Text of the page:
Information Collection and Use by JD Supra

JD Supra collects users' names, companies, titles, e-mail address and industry. JD Supra also tracks the pages that users visit, logs IP addresses and aggregates non-personally identifiable user data and browser type. This data is gathered using cookies and other technologies.

The information and data collected is used to authenticate users and to send notifications relating to the Service, including email alerts to which users have subscribed; to manage the Service and Website, to improve the Service and to customize the user's experience. This information is also provided to the authors of the content to give them insight into their readership and help them to improve their content, so that it is most useful for our users.

JD Supra does not sell, rent or otherwise provide your details to third parties, other than to the authors of the content on JD Supra.

If you prefer not to enable cookies, you may change your browser settings to disable cookies; however, please note that rejecting cookies while visiting the Website may result in certain parts of the Website not operating correctly or as efficiently as if cookies were allowed.

Email Choice/Opt-out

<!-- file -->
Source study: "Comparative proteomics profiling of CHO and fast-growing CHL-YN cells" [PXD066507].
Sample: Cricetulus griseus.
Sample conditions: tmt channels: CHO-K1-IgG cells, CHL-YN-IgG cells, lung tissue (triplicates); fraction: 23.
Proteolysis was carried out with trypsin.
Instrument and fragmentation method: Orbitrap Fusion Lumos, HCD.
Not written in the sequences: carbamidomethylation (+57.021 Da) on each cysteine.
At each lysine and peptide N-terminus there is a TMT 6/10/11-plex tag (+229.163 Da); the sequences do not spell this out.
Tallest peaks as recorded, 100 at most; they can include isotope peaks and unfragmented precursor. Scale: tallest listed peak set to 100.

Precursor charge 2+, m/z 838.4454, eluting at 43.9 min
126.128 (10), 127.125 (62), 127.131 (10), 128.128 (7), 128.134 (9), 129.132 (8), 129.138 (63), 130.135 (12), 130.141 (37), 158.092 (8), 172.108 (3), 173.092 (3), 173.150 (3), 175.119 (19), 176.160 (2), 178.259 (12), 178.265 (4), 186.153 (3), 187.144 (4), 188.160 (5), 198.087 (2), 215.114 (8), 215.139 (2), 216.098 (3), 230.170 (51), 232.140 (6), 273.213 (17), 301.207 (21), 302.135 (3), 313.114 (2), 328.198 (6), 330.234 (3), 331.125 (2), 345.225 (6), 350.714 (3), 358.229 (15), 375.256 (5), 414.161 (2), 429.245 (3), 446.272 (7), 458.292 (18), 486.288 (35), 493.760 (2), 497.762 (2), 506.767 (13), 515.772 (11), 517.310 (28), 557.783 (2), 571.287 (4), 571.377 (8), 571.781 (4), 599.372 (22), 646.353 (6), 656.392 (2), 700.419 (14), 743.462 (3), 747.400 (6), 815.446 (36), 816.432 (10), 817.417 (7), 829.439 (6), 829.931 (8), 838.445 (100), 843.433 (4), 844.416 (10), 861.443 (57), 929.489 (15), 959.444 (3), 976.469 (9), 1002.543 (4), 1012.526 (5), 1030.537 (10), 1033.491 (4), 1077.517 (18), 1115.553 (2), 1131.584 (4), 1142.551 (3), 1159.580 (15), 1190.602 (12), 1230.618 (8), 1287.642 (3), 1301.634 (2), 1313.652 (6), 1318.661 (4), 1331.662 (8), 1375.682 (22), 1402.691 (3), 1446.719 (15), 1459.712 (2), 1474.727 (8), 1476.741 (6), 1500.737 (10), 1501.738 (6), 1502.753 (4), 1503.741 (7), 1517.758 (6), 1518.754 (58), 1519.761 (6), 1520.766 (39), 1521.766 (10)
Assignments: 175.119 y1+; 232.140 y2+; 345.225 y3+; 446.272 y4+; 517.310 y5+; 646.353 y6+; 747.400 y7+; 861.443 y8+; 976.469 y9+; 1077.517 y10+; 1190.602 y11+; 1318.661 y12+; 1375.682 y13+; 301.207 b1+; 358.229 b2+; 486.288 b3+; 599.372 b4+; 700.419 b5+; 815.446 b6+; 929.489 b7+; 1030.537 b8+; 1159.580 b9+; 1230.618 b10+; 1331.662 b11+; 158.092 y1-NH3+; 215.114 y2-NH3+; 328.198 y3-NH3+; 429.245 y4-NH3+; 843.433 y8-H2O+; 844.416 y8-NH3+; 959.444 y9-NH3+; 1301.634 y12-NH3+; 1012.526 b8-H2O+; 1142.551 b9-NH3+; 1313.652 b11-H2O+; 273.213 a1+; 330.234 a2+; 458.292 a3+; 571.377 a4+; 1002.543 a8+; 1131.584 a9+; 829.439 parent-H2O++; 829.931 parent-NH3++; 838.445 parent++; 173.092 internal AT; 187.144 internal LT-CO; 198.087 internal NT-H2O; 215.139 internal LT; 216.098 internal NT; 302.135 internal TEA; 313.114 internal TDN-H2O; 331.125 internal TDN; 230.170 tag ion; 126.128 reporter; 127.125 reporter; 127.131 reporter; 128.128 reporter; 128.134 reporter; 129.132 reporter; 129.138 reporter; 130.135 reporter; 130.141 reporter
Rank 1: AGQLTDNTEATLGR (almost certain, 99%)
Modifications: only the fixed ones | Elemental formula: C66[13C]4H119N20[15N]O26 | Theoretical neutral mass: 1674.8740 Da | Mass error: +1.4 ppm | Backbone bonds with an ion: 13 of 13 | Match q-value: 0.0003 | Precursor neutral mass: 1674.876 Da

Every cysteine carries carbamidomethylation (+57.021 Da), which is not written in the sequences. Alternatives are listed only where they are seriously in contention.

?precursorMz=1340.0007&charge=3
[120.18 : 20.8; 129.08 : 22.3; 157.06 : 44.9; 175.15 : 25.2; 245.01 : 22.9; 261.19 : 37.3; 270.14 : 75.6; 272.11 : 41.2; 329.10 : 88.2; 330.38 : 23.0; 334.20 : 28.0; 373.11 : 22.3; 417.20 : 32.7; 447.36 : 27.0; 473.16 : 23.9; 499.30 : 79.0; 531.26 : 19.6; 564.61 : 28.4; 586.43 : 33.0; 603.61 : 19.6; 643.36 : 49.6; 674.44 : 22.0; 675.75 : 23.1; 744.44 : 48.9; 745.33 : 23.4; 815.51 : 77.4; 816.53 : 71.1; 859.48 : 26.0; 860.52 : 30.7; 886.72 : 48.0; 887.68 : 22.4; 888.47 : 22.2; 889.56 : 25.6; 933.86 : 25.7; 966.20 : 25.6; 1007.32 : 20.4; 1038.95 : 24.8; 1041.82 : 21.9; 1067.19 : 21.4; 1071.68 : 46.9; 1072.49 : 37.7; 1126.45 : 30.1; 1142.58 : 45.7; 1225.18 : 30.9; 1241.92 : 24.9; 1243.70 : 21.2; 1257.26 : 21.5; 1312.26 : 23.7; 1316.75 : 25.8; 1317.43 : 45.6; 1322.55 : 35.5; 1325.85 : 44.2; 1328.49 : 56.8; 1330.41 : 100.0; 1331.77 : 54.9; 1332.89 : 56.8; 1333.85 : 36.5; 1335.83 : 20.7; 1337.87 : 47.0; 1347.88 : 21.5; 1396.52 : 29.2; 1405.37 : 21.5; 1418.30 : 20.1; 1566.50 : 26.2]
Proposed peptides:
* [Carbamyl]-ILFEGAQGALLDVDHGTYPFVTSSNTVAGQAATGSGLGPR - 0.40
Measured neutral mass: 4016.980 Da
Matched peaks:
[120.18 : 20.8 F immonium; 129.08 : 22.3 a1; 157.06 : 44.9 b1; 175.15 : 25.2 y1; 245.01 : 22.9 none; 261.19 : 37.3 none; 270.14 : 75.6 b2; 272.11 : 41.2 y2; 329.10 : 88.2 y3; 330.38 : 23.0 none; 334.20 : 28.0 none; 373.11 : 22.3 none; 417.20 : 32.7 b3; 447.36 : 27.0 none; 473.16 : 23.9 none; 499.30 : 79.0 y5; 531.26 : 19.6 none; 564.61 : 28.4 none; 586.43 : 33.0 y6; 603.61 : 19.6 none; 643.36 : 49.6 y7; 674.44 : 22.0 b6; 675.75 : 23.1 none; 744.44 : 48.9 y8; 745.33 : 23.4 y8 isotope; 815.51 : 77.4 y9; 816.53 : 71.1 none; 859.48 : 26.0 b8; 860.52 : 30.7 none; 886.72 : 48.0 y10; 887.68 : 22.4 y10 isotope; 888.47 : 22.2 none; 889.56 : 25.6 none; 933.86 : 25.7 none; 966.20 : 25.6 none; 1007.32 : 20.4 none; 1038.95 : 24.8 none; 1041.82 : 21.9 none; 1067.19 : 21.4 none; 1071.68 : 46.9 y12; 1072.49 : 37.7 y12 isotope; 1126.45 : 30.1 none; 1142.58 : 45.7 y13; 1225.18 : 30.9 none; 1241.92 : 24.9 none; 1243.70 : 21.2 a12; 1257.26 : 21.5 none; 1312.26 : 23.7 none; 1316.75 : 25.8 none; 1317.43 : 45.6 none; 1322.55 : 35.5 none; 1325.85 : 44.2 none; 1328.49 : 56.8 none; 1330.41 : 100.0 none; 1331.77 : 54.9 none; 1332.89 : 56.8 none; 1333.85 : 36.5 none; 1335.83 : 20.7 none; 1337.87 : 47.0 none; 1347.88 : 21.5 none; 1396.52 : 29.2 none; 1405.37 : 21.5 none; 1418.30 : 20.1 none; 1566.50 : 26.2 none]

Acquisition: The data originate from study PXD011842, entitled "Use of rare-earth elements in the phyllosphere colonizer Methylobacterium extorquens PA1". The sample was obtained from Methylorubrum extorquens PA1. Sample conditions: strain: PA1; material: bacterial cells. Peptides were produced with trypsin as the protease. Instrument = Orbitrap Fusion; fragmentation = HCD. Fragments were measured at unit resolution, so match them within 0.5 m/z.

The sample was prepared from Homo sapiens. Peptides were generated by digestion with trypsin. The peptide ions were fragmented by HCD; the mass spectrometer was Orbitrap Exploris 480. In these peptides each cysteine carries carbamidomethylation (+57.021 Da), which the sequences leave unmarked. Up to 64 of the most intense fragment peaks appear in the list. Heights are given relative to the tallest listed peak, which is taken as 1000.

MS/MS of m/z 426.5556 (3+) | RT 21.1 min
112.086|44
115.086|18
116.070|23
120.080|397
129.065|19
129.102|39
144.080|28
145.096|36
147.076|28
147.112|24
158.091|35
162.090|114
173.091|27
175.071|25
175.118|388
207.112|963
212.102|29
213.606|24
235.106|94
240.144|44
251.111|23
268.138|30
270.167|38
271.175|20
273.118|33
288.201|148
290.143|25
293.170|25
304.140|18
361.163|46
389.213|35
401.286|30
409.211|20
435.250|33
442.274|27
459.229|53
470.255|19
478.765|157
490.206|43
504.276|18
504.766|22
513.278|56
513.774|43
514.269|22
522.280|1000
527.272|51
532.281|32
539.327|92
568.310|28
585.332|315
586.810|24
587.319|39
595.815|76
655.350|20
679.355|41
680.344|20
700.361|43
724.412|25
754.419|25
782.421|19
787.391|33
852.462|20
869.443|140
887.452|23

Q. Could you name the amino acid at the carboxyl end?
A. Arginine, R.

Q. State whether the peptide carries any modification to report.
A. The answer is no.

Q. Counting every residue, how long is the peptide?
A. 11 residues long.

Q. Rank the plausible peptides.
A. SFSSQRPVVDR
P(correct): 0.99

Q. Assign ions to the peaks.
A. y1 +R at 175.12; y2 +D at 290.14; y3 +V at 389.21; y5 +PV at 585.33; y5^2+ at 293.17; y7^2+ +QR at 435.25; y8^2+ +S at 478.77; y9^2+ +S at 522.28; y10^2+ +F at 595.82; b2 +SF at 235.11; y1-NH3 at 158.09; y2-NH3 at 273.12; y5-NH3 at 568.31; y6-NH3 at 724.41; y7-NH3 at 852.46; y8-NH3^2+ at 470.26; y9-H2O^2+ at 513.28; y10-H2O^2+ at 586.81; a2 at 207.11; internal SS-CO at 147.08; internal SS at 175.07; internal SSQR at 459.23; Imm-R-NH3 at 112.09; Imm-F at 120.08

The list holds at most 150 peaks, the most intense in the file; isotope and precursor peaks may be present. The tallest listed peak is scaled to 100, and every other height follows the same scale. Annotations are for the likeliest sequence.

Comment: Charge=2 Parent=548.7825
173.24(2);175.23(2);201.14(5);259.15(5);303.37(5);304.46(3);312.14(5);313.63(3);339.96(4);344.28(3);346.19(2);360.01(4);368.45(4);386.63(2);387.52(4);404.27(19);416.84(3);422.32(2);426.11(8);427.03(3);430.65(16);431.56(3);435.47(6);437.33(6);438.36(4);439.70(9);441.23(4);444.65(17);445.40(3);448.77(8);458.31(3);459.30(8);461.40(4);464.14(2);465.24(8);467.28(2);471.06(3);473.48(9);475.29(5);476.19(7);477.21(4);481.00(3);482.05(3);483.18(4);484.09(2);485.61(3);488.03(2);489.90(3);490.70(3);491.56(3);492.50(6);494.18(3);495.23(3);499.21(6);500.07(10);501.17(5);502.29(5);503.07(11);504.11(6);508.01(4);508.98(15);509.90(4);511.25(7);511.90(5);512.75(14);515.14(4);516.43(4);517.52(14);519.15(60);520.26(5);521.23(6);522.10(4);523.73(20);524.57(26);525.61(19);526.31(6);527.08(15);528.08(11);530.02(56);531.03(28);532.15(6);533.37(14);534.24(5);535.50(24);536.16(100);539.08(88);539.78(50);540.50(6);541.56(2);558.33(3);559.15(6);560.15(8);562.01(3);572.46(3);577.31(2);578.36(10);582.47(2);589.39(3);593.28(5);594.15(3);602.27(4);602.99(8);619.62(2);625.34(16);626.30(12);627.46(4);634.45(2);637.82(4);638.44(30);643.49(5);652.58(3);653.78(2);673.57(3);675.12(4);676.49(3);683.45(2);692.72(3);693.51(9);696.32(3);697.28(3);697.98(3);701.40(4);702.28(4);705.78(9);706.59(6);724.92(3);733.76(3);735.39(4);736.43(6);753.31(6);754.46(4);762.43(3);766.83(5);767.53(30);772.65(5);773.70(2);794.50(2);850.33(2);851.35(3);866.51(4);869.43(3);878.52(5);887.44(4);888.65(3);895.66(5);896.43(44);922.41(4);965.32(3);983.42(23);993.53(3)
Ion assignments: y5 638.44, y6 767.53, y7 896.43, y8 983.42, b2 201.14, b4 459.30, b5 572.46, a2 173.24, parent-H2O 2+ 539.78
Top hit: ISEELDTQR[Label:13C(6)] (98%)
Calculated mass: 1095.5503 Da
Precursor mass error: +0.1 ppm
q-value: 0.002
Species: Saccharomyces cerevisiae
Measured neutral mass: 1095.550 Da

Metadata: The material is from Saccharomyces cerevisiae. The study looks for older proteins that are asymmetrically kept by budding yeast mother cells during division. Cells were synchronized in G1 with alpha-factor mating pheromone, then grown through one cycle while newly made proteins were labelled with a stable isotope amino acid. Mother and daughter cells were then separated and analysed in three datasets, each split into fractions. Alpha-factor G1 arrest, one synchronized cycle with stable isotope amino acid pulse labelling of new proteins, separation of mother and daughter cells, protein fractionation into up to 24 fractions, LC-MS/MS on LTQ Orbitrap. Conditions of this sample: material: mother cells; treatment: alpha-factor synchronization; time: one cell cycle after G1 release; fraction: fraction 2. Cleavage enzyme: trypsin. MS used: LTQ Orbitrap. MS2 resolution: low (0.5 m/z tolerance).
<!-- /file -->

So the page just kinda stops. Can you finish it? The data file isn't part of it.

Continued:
Users who opt in to receive emails may choose to no longer receive e-mail updates and newsletters by selecting the "opt-out of future email" option in the email they receive from JD Supra or in their JD Supra account management screen.

Security

JD Supra takes reasonable precautions to insure that user information is kept private. We restrict access to user information to those individuals who reasonably need access to perform their job functions, such as our third party email service, customer service personnel and technical staff. However, please note that no method of transmitting or storing data is completely secure and we cannot guarantee the security of user information. Unauthorized entry or use, hardware or software failure, and other factors may compromise the security of user information at any time.